Microsoft and BlackBerry Look to Step Up the Tablet Battle

3 minute read
Chris Knight avatar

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 Having received modest interest and a total bath on their first tablet products, Surface and PlayBook, various reports suggest Microsoft and BlackBerry will be trying again to compete with the tablet giants soon. 

Microsoft Looking Smaller

To compete with the raft of tablets, phablets and other gadgets out there, Microsoft has made some changes to its hardware template profiles, which should allow partners to create a new range of tablet devices. With Windows Blue update now the focus of attention for the press, the Windows 8 ecosystem partners have to do some hard yards to build up the user base. 

While the range of Surface Pro and RT devices might still be doing a modest trade, there seems to be acknowledgement that the Windows 8-cabal needs to spread the load and focus across all budget levels. So, the message to box builders that Windows 8 will now support, "a consistent minimum resolution of 1024 x 768 at a depth of 32 bits across all Windows 8 system form factors." suggests that smaller 7" and 8" devices are on the way. 

These new tablets will be needed to help Windows 8 compete against Amazon's Kindle Fire, the Google Nexus and other price-competitive devices. Such a relatively primitive resolution would disable a few Windows 8 features like app snapping. Will Microsoft be producing its own lighter Surface devices to grow the family or leave this one to partners.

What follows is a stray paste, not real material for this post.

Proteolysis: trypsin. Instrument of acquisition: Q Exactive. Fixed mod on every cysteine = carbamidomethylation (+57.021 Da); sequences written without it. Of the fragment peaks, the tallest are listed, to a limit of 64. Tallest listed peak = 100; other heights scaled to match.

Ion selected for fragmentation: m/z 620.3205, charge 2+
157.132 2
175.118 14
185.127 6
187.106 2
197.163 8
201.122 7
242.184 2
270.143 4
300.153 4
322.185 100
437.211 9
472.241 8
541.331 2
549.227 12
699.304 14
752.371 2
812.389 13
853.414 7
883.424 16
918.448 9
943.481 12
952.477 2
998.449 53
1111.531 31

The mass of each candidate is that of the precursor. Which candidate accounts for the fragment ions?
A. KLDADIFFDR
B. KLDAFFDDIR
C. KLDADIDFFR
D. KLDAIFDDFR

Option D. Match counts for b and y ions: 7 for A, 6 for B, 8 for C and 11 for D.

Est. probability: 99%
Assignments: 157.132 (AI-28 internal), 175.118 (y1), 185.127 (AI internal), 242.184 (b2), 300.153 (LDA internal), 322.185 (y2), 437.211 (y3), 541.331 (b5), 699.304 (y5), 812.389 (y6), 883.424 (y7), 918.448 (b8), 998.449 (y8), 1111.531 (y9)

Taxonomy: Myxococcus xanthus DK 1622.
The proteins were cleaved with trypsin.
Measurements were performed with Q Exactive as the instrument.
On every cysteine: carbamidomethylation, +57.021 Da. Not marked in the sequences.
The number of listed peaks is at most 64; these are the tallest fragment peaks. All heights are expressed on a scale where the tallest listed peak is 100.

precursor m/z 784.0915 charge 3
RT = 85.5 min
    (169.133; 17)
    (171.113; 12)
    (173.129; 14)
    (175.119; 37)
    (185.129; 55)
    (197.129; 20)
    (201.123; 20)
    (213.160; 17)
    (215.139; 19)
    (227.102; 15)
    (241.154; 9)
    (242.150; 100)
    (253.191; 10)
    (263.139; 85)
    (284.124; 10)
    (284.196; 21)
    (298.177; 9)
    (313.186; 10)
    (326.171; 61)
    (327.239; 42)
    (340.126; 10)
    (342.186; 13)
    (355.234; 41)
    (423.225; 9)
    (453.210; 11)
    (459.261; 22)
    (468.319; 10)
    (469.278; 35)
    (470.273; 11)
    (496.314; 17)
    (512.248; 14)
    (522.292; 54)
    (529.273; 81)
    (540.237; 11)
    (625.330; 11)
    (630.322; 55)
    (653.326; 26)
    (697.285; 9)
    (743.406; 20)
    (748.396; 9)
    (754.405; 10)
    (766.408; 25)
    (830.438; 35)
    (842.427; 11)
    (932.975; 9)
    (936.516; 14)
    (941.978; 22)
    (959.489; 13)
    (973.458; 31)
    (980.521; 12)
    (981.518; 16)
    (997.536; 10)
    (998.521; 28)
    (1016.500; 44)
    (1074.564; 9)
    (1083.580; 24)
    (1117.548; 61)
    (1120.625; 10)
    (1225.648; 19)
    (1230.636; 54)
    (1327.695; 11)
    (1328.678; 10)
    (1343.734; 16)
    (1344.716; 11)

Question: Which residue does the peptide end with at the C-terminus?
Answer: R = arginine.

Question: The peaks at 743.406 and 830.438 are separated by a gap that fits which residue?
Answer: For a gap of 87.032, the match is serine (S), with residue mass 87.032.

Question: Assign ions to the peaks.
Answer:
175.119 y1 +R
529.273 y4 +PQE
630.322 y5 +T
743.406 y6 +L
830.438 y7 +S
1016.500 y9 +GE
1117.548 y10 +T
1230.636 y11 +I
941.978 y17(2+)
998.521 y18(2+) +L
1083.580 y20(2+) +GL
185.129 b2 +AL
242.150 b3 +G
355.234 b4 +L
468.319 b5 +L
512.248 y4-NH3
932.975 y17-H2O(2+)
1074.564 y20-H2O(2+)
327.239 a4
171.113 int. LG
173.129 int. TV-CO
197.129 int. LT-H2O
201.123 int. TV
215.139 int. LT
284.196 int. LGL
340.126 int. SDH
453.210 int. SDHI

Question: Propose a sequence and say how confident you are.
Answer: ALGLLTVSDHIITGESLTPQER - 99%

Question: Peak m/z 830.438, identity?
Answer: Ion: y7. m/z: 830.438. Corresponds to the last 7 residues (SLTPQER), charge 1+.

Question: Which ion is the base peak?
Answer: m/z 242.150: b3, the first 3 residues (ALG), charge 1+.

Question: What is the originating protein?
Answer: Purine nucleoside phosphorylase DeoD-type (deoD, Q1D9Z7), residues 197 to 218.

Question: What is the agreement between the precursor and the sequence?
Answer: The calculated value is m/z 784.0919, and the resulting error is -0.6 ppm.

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BlackBerry Thinking Enterprise?

Despite having mentioned sales of 370,000 PlayBooks in its last quarter, BlackBerry wrote down its loss on the tablet product some time ago. The new BlackBerry 10 platform gives it a clean slate to start off with and a company road-map suggests a tablet will be following on along with a phablet-type device in Q3/4 after the launch of the Q10 keyboard-phone. 

BlackBerry will likely maintain its primary-enterprise focus, despite all the apps and new media services it is adding to its store line-up. While BlackBerry will barely be playing in the same field as iPad and Kindle Fire, generating a respectable enterprise business for tablets is all part of the company's regeneration, and if consumers come along for the ride, all the better.

Certainly, things will be a lot more interesting later in the year as all these devices aim to differentiate themselves in a rapidly maturing market. And, all eyes will be on Apple's next announcement to see if there is any further evolution to had in the tablet market.